Nolan Quinn is a research associate for the Council on Foreign Relations’ Africa Program.
The COVID-19 pandemic has seen populist leaders the world over downplay the disease in apparent attempts to project calm and confidence amid crisis. Yet perhaps none has been as brazen in their approach to the pandemic as Tanzanian President John Magufuli. The president previously declared the East African country free of the virus, but a recent spike in cases—officially attributed to pneumonia—along with deaths of members of parliament and other top officials suggests the reality is much different. Magufuli has nonetheless doubled down, refusing to accept vaccines and professing that Tanzania “managed to defeat these respiratory diseases through prayer last year. I am sure we will do so this year.”
Beyond the immediate, detrimental effects for Tanzanians’ health, Magufuli’s aggressive COVID denialism is likely to dent the country’s economic prospects. Tanzania has boasted one of the fastest-growing economies in Africa in recent years, with diverse sources of growth. Magufuli, a proponent of “authoritarian developmentalism,” likely factored in the economic side effects of COVID-19 containment measures—initial forecasts following last year’s lockdowns foretold a halving of growth—when considering his approach to the disease. Up to now, it could be argued his stance has been an economic boon: goods and tourists—mostly from Eastern Europe—have continued to flow into Tanzania, albeit at reduced levels. This helped it register the ninth-highest rate of growth globally in 2020, though economic statistics from Tanzania are of dubious veracity.
As the pandemic recedes elsewhere, the downsides of Tanzania’s approach will become more apparent. Tourism had been among the country’s fastest-growing sectors [PDF] before the pandemic, employing over 10 percent of the total workforce and serving as the largest single source of foreign currency. But receipts from tourism and travel were down 39.1 percent last year from 2019 totals. Globally, international tourism is expected to return to 2019 levels by 2023. In Tanzania, however, the number of tourist arrivals will likely remain subdued. Coverage of the government’s COVID response and violence in last year’s elections in Zanzibar, a popular tourist destination, could cause some travelers to reconsider or delay their trips.
Other countries’ travel restrictions, where implemented, will be particularly damaging. Last year’s dispute with neighboring Kenya, which has taken a more careful approach to the pandemic, over travel between the two countries spooked airlines and tourist companies. The United Kingdom, Tanzania’s fourth largest source market for international tourist arrivals, last month added Tanzania to a list of African countries for which travel is restricted to curb the spread of a highly transmissible variant of COVID-19. And last week, Oman’s health minister said the Gulf state was considering suspending flights from Tanzania after 18 percent of travelers arriving from the East African country tested positive for COVID-19. Without statistics on the disease’s prevalence, travel restrictions will be slow to be lifted once they are in place. The head of the World Health Organization (WHO) over the weekend released a statement calling on Tanzania to start reporting cases and sharing data, but even if the government were to heed the WHO’s call, any data that does exist is likely to be scarce, given that COVID-19 testing in Tanzania is limited and expensive: a test is $100 for nationals and foreigners alike. High testing costs and varied testing regimes are already hindering free movement of goods and people within the East African Community, crimping growth in the six-country trade bloc.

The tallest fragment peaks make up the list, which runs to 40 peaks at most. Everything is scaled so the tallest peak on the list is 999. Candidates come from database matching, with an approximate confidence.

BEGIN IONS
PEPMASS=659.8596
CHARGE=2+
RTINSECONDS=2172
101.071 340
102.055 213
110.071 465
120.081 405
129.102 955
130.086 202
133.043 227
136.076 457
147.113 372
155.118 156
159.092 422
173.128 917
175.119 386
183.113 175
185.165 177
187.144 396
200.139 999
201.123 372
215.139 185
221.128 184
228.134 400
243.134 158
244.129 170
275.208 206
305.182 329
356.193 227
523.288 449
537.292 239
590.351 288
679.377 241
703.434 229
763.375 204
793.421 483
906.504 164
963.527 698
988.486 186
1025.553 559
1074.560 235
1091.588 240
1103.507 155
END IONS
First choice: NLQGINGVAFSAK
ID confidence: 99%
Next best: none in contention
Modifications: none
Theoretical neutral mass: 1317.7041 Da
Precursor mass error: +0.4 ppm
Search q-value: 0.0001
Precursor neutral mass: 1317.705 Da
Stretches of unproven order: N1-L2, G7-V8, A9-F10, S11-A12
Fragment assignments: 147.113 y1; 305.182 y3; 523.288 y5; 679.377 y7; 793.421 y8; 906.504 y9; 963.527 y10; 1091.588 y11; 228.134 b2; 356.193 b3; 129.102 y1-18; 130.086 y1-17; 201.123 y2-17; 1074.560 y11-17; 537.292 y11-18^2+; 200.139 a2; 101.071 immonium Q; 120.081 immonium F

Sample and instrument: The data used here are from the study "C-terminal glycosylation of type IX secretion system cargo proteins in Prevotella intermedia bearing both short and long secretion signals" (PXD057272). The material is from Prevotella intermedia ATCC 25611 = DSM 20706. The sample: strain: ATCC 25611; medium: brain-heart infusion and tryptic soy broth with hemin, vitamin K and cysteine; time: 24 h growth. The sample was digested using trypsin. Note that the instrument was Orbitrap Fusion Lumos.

With respect to vaccines, Tanzania “may well have put itself at the back of a very long waiting list,” worries Aidan Eyakuze, head of Tanzanian civil society organization Twaweza. Tanzania was not included on the list [PDF] published by the WHO for vaccine distribution through COVAX, having seemingly decided to opt out, and at present it appears doubtful Magufuli would accept any of the 270 million vaccines doses secured by the African Union to supplement COVAX. With vaccine passport systems being developed to facilitate travel, many Tanzanians are likely to continue to face difficulties when trying to cross borders, even after other African states have returned closer to normalcy.
A final concern with regard to the economic after-effects of COVID-19 in Tanzania is Magufuli’s strident economic nationalism, undiminished amid the pandemic. Tanzania’s president has rubbished testing kits and vaccines imported from abroad, and now, having admitted Tanzania is facing a wave of unspecified respiratory illness, he has urged citizens to wear masks—but only if they are manufactured domestically. With shortages of vaccines, drugs, and protective equipment afflicting even the most advanced economies, Tanzania will lag behind its peers in curbing COVID outbreaks—and fully reopening its economy—if the government continues to insist on domestic production.
An economic downturn related to Tanzania’s approach to COVID-19 could prove more damaging for Magufuli politically than the pandemic’s health effects. Even with the new spike in cases, calls for lockdowns—widely unpopular elsewhere and seen as unnecessary at this stage of the pandemic—will remain few in number. On-the-street sentiment suggests many Tanzanians agree with the government’s light-touch approach, even if some might question the wisdom of the president’s rhetoric. But for a leader who has tied his legitimacy to his ability to deliver economic development, a sustained slowdown in growth—especially if coupled with rapid rebounds in neighboring countries—could begin to chip away at the president’s unquestioned political supremacy.